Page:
Author Lord Jeffrey Archer

150 150 Rob McGibbon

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Published: 24 August 2013

Author Lord Jeffrey Archer:

‘The unfulfilled ambition that continues to haunt me? To have been prime minister, but I was a failure at politics!’ 


We ask a celebrity a set of devilishly probing questions – and only accept THE definitive answer. This week it’s the turn of author Jeffrey Archer…


The prized possession you value above all others... A marble Victorian clock left to me by my mother Lola when she died in 2001. It’s my link with the past. 


The unqualified regret you wish you could amend... That I didn’t have three daughters! I have two lovely sons [William, 40, and James, 38] and a grandson [William’s boy Alexander, seven months] but to walk a daughter down the aisle must be truly special. 


The way you would spend your fantasy 24 hours, with no travel restrictions... I’d have breakfast at London’s Connaught Hotel with the actress Annette Bening. I’ve never met her, but she’s beautiful and bright and I’m sure she’d be great company. I’d have melon, cornflakes and scrambled eggs. After that, I’d arrive at a private box at Lord’s to watch England bat against Australia and host a lunch with former captains. In the afternoon I’d meet my wife Mary for a matinée at the National Theatre, and then we’d head to the Hermitage museum in St Petersburg to see the great Russian paintings and Fabergé eggs. In the evening I’d conduct an auction at The Dorchester hotel and raise £2m for the Make-A-Wish Foundation. I’d end the day in Weston-super-Mare at one of their great fish and chip shops.


The temptation you wish you could resist... Affogato – homemade vanilla ice cream drenched in strong coffee. 


The book that holds an everlasting resonance... Beware Of Pity by Stefan Zweig. It’s about a Dragoons officer in 1912 – it’s a gasp-making masterpiece.


The priority activity if you were the Invisible Man for a day... I’d listen to Barack Obama and Secretary of State John Kerry talk about Syria. I’d love to know what they’re really planning.


The pet hate that makes your hackles rise... The North Terminal at Gatwick airport! I hate the fact that you arrive at Gatwick and have to go straight to another airport via the transit train.


The film you can watch time and time again... Advise & Consent from 1962 starring Henry Fonda and Charles Laughton. It’s a political story with clever satire and terrific performances.


The person who has influenced you most... My mother, a councillor in Weston-super-Mare who was a newspaper columnist and ran a small business. She never let on that we faced penury and she made sure I had a good education.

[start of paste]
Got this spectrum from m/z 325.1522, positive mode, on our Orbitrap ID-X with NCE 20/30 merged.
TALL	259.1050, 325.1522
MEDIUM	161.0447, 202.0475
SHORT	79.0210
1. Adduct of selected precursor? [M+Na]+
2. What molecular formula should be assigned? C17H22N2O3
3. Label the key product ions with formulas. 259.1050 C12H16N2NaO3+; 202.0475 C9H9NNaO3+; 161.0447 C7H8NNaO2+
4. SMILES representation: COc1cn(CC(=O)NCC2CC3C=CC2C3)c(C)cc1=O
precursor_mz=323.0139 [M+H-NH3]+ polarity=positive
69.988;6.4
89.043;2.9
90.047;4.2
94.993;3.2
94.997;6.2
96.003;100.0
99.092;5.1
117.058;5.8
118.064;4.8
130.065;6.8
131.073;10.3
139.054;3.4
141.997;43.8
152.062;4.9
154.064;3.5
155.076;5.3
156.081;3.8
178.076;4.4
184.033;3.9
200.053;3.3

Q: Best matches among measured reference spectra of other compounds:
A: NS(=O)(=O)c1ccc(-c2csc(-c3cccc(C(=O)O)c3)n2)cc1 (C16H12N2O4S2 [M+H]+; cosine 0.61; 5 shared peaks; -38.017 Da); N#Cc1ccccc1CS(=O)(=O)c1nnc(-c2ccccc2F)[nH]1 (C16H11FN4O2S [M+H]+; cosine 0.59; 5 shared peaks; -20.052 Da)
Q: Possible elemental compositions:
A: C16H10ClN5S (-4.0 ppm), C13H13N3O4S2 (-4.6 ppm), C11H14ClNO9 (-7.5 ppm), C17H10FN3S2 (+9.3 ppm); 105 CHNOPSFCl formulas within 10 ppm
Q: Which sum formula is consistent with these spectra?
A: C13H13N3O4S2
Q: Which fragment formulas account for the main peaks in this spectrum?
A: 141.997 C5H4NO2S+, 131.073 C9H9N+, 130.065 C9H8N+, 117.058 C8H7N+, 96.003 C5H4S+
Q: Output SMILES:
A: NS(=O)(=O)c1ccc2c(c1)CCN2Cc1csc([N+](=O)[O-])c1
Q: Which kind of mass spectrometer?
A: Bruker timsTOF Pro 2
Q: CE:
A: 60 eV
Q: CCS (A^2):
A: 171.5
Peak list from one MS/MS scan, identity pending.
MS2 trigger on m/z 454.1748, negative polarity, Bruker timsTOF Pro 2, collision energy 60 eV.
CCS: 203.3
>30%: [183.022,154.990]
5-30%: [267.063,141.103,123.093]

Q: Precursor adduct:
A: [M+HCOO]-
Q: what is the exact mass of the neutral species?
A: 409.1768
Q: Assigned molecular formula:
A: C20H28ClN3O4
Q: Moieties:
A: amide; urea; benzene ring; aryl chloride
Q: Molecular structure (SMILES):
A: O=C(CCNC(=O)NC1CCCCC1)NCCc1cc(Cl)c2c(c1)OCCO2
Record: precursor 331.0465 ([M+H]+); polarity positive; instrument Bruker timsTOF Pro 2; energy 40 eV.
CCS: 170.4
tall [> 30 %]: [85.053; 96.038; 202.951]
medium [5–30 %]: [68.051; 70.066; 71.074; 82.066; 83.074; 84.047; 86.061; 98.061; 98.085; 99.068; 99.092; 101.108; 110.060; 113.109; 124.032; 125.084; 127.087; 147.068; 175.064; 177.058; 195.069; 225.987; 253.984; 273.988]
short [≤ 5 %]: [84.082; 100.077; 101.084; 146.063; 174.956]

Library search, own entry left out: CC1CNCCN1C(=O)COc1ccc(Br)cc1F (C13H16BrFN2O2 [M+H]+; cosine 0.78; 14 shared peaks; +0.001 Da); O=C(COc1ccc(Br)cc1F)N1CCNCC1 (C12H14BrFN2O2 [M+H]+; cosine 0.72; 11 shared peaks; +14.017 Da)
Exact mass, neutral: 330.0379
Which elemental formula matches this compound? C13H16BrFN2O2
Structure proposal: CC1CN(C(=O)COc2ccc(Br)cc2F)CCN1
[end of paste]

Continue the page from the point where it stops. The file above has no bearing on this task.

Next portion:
The figure from history for whom you’d most like to buy a pie and a pint... Thomas Jefferson, principal author of the Declaration of Independence. I’d love to discuss the drafting of it and how it has affected his country down the years.


The piece of wisdom you would pass on to a child... Never judge anyone by their looks. You’ll be fooled again and again.


The unlikely interest that engages your curiosity... Auctions. I like to sit at the back and watch the drama unfold.


The treasured item you lost and wish you could have again... A Moorcroft vase which shattered during transit ten years ago. It’d be worth £100,000 today. The hardest part was telling Mary!


The unending quest that drives you on... To make each book better than the last.


The poem that touches your soul... I’m inspired by a speech by former US president Theodore Roosevelt in which he talks about the man who tries, but fails ‘while daring greatly’.


The misapprehension about yourself you wish you could erase... People assume I’m cynical, but I’m an enthusiast and can be incredibly naive. 


The event that altered the course of your life and character... Going to prison [he was jailed for four years in 2001 for perjury and perverting the course of justice]. It made me more aware of other people’s problems and how lucky I am.


The crime you would commit knowing you could get away with it... I’d steal Caravaggio’s Entombment Of Christ painting from the Vatican, then hang it in the National Gallery in London.


The song that means most to you...     I Want To Hold Your Hand by The Beatles. It was at No 1 in 1963 when I met Mary at Oxford and we had our first dance to it. It always reminds me of her and such fun times.  


The happiest moment you will cherish forever... Running the 100 yards for Oxford at the Canadian Open Championships in Toronto in 1966. I came second, but ran my fastest time ever – 9.6 seconds – which was exhilarating.


The saddest time that shook your world... I lost everything in 1974 after investing £500,000 in a fraudulent Canadian company, Aquablast. I was 34 and facing ruin, but I started writing and paid off my debts within seven years.


The unfulfilled ambition that continues to haunt you... To have been prime minister, but I was a failure at politics! 


The philosophy that underpins your life... There’s no short cut to success.


The order of service at your funeral... I’m a traditionalist, so it will be a Christian service with hymns such as To Be A Pilgrim and Jerusalem and readings by my sons and friends. Mary would be in charge, so it would run on time!


The way you want to be remembered... As generous and loyal and as a shanachie – that’s Irish for ‘storyteller’.


The Plug... Best Kept Secret, the third instalment in my Clifton Chronicles series, is published in paperback by Macmillan on Thursday, £7.99,